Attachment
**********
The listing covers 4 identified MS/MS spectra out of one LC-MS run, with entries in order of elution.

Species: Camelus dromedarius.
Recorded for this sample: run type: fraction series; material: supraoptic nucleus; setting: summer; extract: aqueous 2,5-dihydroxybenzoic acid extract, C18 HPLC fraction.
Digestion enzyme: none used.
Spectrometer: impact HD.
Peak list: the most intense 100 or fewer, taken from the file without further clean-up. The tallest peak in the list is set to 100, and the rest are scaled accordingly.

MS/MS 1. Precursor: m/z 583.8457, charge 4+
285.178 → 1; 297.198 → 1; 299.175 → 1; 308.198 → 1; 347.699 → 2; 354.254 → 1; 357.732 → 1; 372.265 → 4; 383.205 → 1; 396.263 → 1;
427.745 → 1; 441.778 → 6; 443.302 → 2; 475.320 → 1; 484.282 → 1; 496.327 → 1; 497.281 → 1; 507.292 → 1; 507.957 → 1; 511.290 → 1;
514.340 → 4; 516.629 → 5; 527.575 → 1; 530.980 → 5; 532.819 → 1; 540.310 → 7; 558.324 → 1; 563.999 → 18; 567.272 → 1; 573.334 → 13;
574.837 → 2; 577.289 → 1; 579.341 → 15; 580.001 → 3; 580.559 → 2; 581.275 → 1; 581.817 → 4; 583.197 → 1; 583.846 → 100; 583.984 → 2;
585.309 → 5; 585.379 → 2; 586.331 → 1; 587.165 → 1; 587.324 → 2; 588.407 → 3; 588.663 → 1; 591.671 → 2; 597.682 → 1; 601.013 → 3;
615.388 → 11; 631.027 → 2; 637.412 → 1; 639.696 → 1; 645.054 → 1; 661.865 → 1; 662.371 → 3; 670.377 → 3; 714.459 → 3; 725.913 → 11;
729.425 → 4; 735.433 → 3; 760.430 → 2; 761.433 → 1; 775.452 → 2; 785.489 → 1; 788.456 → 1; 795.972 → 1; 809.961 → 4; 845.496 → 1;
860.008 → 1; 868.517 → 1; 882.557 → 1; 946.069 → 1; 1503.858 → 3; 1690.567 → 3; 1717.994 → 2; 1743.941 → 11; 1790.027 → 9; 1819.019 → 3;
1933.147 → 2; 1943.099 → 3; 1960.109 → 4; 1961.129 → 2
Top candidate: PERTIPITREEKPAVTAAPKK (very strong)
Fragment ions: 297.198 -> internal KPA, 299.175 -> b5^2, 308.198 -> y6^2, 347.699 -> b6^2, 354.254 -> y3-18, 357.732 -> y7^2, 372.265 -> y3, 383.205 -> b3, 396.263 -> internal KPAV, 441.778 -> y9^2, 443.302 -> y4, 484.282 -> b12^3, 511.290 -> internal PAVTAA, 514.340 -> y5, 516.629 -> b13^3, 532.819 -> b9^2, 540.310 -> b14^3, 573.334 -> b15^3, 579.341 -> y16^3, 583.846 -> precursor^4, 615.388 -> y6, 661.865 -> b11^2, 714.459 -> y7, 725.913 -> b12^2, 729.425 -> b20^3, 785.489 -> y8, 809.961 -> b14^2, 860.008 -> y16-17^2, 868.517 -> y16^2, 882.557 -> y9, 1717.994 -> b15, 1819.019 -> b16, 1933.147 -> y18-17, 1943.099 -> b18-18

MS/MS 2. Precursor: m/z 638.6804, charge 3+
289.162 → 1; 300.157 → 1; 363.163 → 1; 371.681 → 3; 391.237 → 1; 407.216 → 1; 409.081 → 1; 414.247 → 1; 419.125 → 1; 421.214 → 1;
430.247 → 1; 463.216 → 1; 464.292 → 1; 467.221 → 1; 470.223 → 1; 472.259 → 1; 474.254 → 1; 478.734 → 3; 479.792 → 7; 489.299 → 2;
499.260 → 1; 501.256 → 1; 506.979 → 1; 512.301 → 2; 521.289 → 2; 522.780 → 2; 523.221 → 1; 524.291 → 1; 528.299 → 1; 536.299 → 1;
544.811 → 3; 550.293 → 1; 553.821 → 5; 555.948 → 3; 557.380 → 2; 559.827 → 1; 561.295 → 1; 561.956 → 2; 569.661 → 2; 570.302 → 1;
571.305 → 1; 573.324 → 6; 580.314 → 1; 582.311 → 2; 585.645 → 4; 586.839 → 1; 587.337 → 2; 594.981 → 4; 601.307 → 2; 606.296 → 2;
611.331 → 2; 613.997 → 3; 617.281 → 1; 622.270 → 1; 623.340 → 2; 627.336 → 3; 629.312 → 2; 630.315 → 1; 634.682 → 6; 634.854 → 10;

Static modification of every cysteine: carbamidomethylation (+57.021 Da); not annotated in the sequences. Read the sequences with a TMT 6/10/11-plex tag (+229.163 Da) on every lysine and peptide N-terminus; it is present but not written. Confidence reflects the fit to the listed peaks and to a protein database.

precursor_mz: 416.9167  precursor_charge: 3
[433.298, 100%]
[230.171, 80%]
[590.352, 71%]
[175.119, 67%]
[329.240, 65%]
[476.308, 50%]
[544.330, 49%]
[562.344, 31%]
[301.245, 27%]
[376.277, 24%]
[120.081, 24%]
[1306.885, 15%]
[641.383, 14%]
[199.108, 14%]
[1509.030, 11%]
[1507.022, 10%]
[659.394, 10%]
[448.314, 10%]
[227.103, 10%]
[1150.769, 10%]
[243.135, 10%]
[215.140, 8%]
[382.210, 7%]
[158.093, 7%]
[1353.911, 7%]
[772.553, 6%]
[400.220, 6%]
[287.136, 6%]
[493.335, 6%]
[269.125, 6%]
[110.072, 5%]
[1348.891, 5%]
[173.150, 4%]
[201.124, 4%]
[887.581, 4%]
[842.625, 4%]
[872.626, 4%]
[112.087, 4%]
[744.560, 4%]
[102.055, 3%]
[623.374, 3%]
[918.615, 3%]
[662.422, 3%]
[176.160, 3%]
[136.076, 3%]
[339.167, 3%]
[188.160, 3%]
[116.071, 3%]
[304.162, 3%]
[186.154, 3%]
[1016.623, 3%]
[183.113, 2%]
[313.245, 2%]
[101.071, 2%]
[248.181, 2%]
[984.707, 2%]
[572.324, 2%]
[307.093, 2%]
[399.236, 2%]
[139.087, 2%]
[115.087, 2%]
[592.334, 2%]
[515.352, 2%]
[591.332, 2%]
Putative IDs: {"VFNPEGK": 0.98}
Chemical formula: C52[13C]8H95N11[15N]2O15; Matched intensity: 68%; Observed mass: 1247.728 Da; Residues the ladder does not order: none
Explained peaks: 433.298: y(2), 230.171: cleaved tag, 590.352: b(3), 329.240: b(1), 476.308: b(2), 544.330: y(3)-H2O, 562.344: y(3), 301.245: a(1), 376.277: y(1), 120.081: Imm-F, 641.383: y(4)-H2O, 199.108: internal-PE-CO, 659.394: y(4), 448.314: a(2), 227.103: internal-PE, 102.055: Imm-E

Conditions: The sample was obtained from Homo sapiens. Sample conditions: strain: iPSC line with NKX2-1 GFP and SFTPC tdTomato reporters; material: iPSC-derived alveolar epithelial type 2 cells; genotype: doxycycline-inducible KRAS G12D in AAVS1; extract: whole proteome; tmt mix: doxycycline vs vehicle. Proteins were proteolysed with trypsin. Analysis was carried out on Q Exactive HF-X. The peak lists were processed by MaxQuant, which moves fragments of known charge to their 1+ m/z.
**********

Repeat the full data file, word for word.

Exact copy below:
The listing covers 4 identified MS/MS spectra out of one LC-MS run, with entries in order of elution.

Species: Camelus dromedarius.
Recorded for this sample: run type: fraction series; material: supraoptic nucleus; setting: summer; extract: aqueous 2,5-dihydroxybenzoic acid extract, C18 HPLC fraction.
Digestion enzyme: none used.
Spectrometer: impact HD.
Peak list: the most intense 100 or fewer, taken from the file without further clean-up. The tallest peak in the list is set to 100, and the rest are scaled accordingly.

MS/MS 1. Precursor: m/z 583.8457, charge 4+
285.178 → 1; 297.198 → 1; 299.175 → 1; 308.198 → 1; 347.699 → 2; 354.254 → 1; 357.732 → 1; 372.265 → 4; 383.205 → 1; 396.263 → 1;
427.745 → 1; 441.778 → 6; 443.302 → 2; 475.320 → 1; 484.282 → 1; 496.327 → 1; 497.281 → 1; 507.292 → 1; 507.957 → 1; 511.290 → 1;
514.340 → 4; 516.629 → 5; 527.575 → 1; 530.980 → 5; 532.819 → 1; 540.310 → 7; 558.324 → 1; 563.999 → 18; 567.272 → 1; 573.334 → 13;
574.837 → 2; 577.289 → 1; 579.341 → 15; 580.001 → 3; 580.559 → 2; 581.275 → 1; 581.817 → 4; 583.197 → 1; 583.846 → 100; 583.984 → 2;
585.309 → 5; 585.379 → 2; 586.331 → 1; 587.165 → 1; 587.324 → 2; 588.407 → 3; 588.663 → 1; 591.671 → 2; 597.682 → 1; 601.013 → 3;
615.388 → 11; 631.027 → 2; 637.412 → 1; 639.696 → 1; 645.054 → 1; 661.865 → 1; 662.371 → 3; 670.377 → 3; 714.459 → 3; 725.913 → 11;
729.425 → 4; 735.433 → 3; 760.430 → 2; 761.433 → 1; 775.452 → 2; 785.489 → 1; 788.456 → 1; 795.972 → 1; 809.961 → 4; 845.496 → 1;
860.008 → 1; 868.517 → 1; 882.557 → 1; 946.069 → 1; 1503.858 → 3; 1690.567 → 3; 1717.994 → 2; 1743.941 → 11; 1790.027 → 9; 1819.019 → 3;
1933.147 → 2; 1943.099 → 3; 1960.109 → 4; 1961.129 → 2
Top candidate: PERTIPITREEKPAVTAAPKK (very strong)
Fragment ions: 297.198 -> internal KPA, 299.175 -> b5^2, 308.198 -> y6^2, 347.699 -> b6^2, 354.254 -> y3-18, 357.732 -> y7^2, 372.265 -> y3, 383.205 -> b3, 396.263 -> internal KPAV, 441.778 -> y9^2, 443.302 -> y4, 484.282 -> b12^3, 511.290 -> internal PAVTAA, 514.340 -> y5, 516.629 -> b13^3, 532.819 -> b9^2, 540.310 -> b14^3, 573.334 -> b15^3, 579.341 -> y16^3, 583.846 -> precursor^4, 615.388 -> y6, 661.865 -> b11^2, 714.459 -> y7, 725.913 -> b12^2, 729.425 -> b20^3, 785.489 -> y8, 809.961 -> b14^2, 860.008 -> y16-17^2, 868.517 -> y16^2, 882.557 -> y9, 1717.994 -> b15, 1819.019 -> b16, 1933.147 -> y18-17, 1943.099 -> b18-18

MS/MS 2. Precursor: m/z 638.6804, charge 3+
289.162 → 1; 300.157 → 1; 363.163 → 1; 371.681 → 3; 391.237 → 1; 407.216 → 1; 409.081 → 1; 414.247 → 1; 419.125 → 1; 421.214 → 1;
430.247 → 1; 463.216 → 1; 464.292 → 1; 467.221 → 1; 470.223 → 1; 472.259 → 1; 474.254 → 1; 478.734 → 3; 479.792 → 7; 489.299 → 2;
499.260 → 1; 501.256 → 1; 506.979 → 1; 512.301 → 2; 521.289 → 2; 522.780 → 2; 523.221 → 1; 524.291 → 1; 528.299 → 1; 536.299 → 1;
544.811 → 3; 550.293 → 1; 553.821 → 5; 555.948 → 3; 557.380 → 2; 559.827 → 1; 561.295 → 1; 561.956 → 2; 569.661 → 2; 570.302 → 1;
571.305 → 1; 573.324 → 6; 580.314 → 1; 582.311 → 2; 585.645 → 4; 586.839 → 1; 587.337 → 2; 594.981 → 4; 601.307 → 2; 606.296 → 2;
611.331 → 2; 613.997 → 3; 617.281 → 1; 622.270 → 1; 623.340 → 2; 627.336 → 3; 629.312 → 2; 630.315 → 1; 634.682 → 6; 634.854 → 10;

Static modification of every cysteine: carbamidomethylation (+57.021 Da); not annotated in the sequences. Read the sequences with a TMT 6/10/11-plex tag (+229.163 Da) on every lysine and peptide N-terminus; it is present but not written. Confidence reflects the fit to the listed peaks and to a protein database.

precursor_mz: 416.9167  precursor_charge: 3
[433.298, 100%]
[230.171, 80%]
[590.352, 71%]
[175.119, 67%]
[329.240, 65%]
[476.308, 50%]
[544.330, 49%]
[562.344, 31%]
[301.245, 27%]
[376.277, 24%]
[120.081, 24%]
[1306.885, 15%]
[641.383, 14%]
[199.108, 14%]
[1509.030, 11%]
[1507.022, 10%]
[659.394, 10%]
[448.314, 10%]
[227.103, 10%]
[1150.769, 10%]
[243.135, 10%]
[215.140, 8%]
[382.210, 7%]
[158.093, 7%]
[1353.911, 7%]
[772.553, 6%]
[400.220, 6%]
[287.136, 6%]
[493.335, 6%]
[269.125, 6%]
[110.072, 5%]
[1348.891, 5%]
[173.150, 4%]
[201.124, 4%]
[887.581, 4%]
[842.625, 4%]
[872.626, 4%]
[112.087, 4%]
[744.560, 4%]
[102.055, 3%]
[623.374, 3%]
[918.615, 3%]
[662.422, 3%]
[176.160, 3%]
[136.076, 3%]
[339.167, 3%]
[188.160, 3%]
[116.071, 3%]
[304.162, 3%]
[186.154, 3%]
[1016.623, 3%]
[183.113, 2%]
[313.245, 2%]
[101.071, 2%]
[248.181, 2%]
[984.707, 2%]
[572.324, 2%]
[307.093, 2%]
[399.236, 2%]
[139.087, 2%]
[115.087, 2%]
[592.334, 2%]
[515.352, 2%]
[591.332, 2%]
Putative IDs: {"VFNPEGK": 0.98}
Chemical formula: C52[13C]8H95N11[15N]2O15; Matched intensity: 68%; Observed mass: 1247.728 Da; Residues the ladder does not order: none
Explained peaks: 433.298: y(2), 230.171: cleaved tag, 590.352: b(3), 329.240: b(1), 476.308: b(2), 544.330: y(3)-H2O, 562.344: y(3), 301.245: a(1), 376.277: y(1), 120.081: Imm-F, 641.383: y(4)-H2O, 199.108: internal-PE-CO, 659.394: y(4), 448.314: a(2), 227.103: internal-PE, 102.055: Imm-E

Conditions: The sample was obtained from Homo sapiens. Sample conditions: strain: iPSC line with NKX2-1 GFP and SFTPC tdTomato reporters; material: iPSC-derived alveolar epithelial type 2 cells; genotype: doxycycline-inducible KRAS G12D in AAVS1; extract: whole proteome; tmt mix: doxycycline vs vehicle. Proteins were proteolysed with trypsin. Analysis was carried out on Q Exactive HF-X. The peak lists were processed by MaxQuant, which moves fragments of known charge to their 1+ m/z.